Reading The production of super-heavy elements 116 and 118, published in 1999 by the Lawrence Berkeley National Laboratory in California, has proven to be fraudulent. The investigation of the incidents has so far led to the dismissal of a scientist. This was announced by a spokesman for the laboratory at a press conference. Researchers of the German Society for Heavy Ion Research in Darmstadt have also found out that the scientist in question also falsified data in the production of elements 110 and 112. The scientist Victor Ninov, who was responsible for the analysis of the decay chains that occurred during the creation of the elements, was released in Berkeley in May of this year. This meant that the laboratory had to withdraw the production of elements 116 and 118, which had been announced with a lot of press whirling.

According to a spokesman for the Gesellschaft für Schwerionenforschung (GSI) in Darmstadt? now again record holder in the production of super-heavy elements? Ninov also falsified decay chain data generated during the production of elements 110 and 112. At the time in question, he had been employed at GSI. However, the forgery has proved to be unnecessary, since the Darmstadt researchers had already collected enough data to prove the successful production of super-heavy atomic nuclei. The management of the institute therefore speculates on profiling addiction by the injured Ninov.

The production of super-heavy elements can be due to their short life mostly only about so-called decay chains? an analysis of the fragments that occur during the decay of the atomic nuclei? prove. By the late 1990s, GSI was the undisputed leader in the production of super-heavy cores. Therefore, the announcement of the success of the Berkeley researchers came as a shock to the professional community? especially since their results could not be reproduced in the following years. The elements 116 and 118 have therefore disappeared back into the computers of the nuclear physicists.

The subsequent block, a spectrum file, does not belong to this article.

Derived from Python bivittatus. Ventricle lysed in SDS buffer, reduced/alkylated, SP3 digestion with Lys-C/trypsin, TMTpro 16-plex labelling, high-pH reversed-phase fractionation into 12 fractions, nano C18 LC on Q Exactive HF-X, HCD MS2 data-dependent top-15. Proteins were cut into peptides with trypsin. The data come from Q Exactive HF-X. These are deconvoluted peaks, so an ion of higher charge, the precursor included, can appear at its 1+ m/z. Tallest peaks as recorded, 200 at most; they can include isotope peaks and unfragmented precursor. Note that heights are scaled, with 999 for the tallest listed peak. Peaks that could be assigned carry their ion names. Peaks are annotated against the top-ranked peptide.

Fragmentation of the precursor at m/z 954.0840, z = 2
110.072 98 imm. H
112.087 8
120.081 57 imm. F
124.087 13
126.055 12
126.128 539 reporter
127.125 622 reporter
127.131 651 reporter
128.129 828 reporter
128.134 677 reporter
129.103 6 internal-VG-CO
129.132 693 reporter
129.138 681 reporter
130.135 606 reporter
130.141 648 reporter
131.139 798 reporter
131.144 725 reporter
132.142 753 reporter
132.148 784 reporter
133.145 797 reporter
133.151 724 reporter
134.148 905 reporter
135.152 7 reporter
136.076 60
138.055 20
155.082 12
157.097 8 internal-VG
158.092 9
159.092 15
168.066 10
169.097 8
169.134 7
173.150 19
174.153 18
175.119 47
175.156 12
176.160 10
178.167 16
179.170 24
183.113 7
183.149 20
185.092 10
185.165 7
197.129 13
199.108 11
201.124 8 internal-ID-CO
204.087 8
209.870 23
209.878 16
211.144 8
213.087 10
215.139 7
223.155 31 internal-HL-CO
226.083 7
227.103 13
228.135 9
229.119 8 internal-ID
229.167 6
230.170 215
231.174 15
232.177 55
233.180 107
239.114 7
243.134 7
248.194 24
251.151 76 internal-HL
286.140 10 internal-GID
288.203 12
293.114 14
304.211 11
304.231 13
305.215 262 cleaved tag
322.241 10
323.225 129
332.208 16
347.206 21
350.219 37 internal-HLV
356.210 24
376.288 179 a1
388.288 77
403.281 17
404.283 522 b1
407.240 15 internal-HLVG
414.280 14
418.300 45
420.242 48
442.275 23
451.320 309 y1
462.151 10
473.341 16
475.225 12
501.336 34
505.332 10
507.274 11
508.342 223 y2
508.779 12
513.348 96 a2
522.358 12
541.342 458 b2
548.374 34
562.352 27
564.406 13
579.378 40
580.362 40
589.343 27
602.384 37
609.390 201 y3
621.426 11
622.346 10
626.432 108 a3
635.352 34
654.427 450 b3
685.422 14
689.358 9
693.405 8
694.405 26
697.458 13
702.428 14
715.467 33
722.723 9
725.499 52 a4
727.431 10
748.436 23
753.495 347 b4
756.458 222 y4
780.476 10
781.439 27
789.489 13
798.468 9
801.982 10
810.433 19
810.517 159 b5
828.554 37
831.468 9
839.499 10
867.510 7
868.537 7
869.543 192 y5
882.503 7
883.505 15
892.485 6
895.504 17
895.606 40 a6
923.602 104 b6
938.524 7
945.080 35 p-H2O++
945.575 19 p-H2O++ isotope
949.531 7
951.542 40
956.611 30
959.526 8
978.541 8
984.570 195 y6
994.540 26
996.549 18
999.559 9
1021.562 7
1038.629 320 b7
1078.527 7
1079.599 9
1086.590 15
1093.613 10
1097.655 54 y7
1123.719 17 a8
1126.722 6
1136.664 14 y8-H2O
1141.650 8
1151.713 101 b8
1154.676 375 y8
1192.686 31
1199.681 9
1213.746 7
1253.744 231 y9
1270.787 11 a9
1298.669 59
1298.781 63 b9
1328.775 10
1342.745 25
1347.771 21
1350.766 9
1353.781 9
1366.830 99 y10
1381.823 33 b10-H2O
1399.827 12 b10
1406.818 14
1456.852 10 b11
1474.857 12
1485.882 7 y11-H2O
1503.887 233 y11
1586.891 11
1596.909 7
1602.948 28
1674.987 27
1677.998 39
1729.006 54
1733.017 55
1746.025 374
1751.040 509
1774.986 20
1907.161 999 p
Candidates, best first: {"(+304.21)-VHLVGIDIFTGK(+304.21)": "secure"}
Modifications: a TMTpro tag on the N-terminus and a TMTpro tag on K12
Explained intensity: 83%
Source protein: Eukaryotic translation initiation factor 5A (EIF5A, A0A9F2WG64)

The announcement of this fraud case comes in a critical time for physics in the United States. All eyes are currently on the Bell laboratories of US telecoms giant Lucent Technologies. There are critical pioneering work by the German young researcher Jan Hendrik Schön in the fields of molecular electronics and organic high-temperature superconductors under suspicion of fraud. If the Experts Committee, which has meanwhile been appointed, confirms suspicion of fraud in its final report expected in the fall, this would be one of the greatest violations of the ethics of science altogether and a blow to Bell's laboratories, which in recent decades have included the manufacture of the transistor, the laser and some others High-temperature superconductors had accomplished. display

Stefan Maier

© science.de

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